Crossing the Divide.

Rick asked, “Have you been across the new bridge, yet?”

“No,” I said, “but I hear it is beautifully lit at night.”

New bridge in Portland

“I’ve seen pictures.” said Gail, “but knowing you, I doubt you will ever cross on it as it is limited to walking, bicycles and light rail and since you don’t do any of those…”

“Pardon me for being a child of the automotive age, I sneered. What they’ve done is used modern bridge technology in support of old time transportation. That’s just what is going on with sales and marketing. Suddenly sales and marketing are being forced to cross the divide that has separated them since forever.”

“Step back from the technology Mr. Marketing,” said Kate. What do you mean ‘cross the divide?’ There is a difference between sales and marketing. Like you say, marketing is one to many but sales is one to one. That is a chasm. How is technology changing that?”

“You’ve heard about big data, right?”

“Slow down theah, Fletch,” said Rob our Georgia-born brand guru. Y’all are fixin’ to pounce like duck on a june bug. I know that tone in your voice.”

“Okay, Bubba, I replied. “The thing that is so nifty about this is that the enterprise level folks are just starting to figure out what consultants and professionals, at least the smart ones, have known for years. There’s a Forrester Report that just came out on the CMOs new role in sales enablement. What it boils down to is that:

  • Marketing automation forces more communication between marketing and sales
  • Better understanding of the customer life cycle creates better customer engagement.
  • Marketing’s ability to probe customer concerns and interests via projections of big data analysis on individual accounts give sales deeper insights into how to more quickly build targeted trust-based relationships.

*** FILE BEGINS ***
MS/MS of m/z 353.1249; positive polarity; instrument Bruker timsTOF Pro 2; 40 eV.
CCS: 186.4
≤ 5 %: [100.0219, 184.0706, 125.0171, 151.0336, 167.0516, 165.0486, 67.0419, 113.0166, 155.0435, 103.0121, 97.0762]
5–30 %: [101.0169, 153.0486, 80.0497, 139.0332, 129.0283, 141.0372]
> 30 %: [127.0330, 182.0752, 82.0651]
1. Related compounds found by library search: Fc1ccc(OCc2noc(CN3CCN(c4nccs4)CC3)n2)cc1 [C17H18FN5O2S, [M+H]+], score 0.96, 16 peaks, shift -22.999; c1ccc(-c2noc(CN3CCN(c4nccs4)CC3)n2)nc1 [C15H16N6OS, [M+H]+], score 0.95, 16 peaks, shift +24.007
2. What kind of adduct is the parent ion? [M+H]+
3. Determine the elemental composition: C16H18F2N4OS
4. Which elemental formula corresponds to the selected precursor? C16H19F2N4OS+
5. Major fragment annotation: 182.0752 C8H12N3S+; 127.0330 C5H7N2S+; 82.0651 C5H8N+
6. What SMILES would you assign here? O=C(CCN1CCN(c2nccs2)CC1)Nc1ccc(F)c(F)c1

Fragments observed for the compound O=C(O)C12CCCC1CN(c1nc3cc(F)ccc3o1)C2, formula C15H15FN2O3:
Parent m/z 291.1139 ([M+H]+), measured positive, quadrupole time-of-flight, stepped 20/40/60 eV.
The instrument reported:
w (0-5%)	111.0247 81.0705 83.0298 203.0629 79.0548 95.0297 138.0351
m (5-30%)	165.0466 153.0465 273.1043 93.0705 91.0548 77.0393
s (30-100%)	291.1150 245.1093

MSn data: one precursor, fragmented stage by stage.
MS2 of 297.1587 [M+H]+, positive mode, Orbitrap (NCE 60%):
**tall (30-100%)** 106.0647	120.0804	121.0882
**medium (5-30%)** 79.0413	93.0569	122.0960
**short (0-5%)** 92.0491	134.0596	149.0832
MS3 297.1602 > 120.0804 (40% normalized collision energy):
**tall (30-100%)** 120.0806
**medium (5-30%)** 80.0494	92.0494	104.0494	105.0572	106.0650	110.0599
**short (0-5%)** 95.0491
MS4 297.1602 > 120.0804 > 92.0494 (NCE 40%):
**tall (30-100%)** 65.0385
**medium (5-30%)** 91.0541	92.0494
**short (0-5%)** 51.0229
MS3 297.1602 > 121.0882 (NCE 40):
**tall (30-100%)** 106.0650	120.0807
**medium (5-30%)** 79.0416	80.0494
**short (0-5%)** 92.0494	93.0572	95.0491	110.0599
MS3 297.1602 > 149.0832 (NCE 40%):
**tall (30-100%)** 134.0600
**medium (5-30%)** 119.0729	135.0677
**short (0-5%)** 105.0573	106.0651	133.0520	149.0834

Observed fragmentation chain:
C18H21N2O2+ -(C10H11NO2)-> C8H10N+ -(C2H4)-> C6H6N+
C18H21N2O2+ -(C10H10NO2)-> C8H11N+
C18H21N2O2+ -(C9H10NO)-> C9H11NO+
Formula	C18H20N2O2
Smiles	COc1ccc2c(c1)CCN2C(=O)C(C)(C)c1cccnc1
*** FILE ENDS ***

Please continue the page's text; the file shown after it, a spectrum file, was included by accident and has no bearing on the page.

Kate jumped in, “so you’re saying that the age-old problem of Marketing not being able to figure out what a good lead is has been resolved. Is that right?”

“Only for a few companies at the enterprise level,” I said. “But as you well know from your own consulting business the divide between marketing and sales is, most of the time, not a big one. It is kind of hard for it to be when it is the same person. The only time it comes up is when a consultancy starts to grow and they add a sales person to the staff.

A consultant connects with a prospect, builds trust, reaches agreement, provides the service and maintains the relationship. There is no disconnect. Engagement flows freely from marketing activity into sales, delivery and, in the best operations, into a long term relationship.

Engagement is the key word. I believe mid-level companies can profit by building a closer relationship between marketing and sales particularly in the development of sales support materials that build trust and demonstrate real understanding of customer problems.

The Takeaway

Technology is paving the way for big companies to gather and analyze data to bridge the divide between marketing and sales. Consultants already routinely do this. Mid-level companies can move toward this new level of integration by giving sales people a starring role in helping develop communications that nurture the sale.


Jerry Fletcher’s blog recaps conversations with clients, prospects and the unruly mob of business development professionals he consorts with. They discuss marketing that works from solopreneur to enterprise level. Jerry Fletcher is the ringleader and “Watson” of the dialogue. Get all his publications at:

Jerry has been researching and implementing small business marketing that builds businesses, careers and lives of joy for 25 years as President of Z-axis Marketing, Inc. Learn more at

Schedule a personal appearance. Jerry speaks internationally on Networking, Marketing and Contact Relationship Magic.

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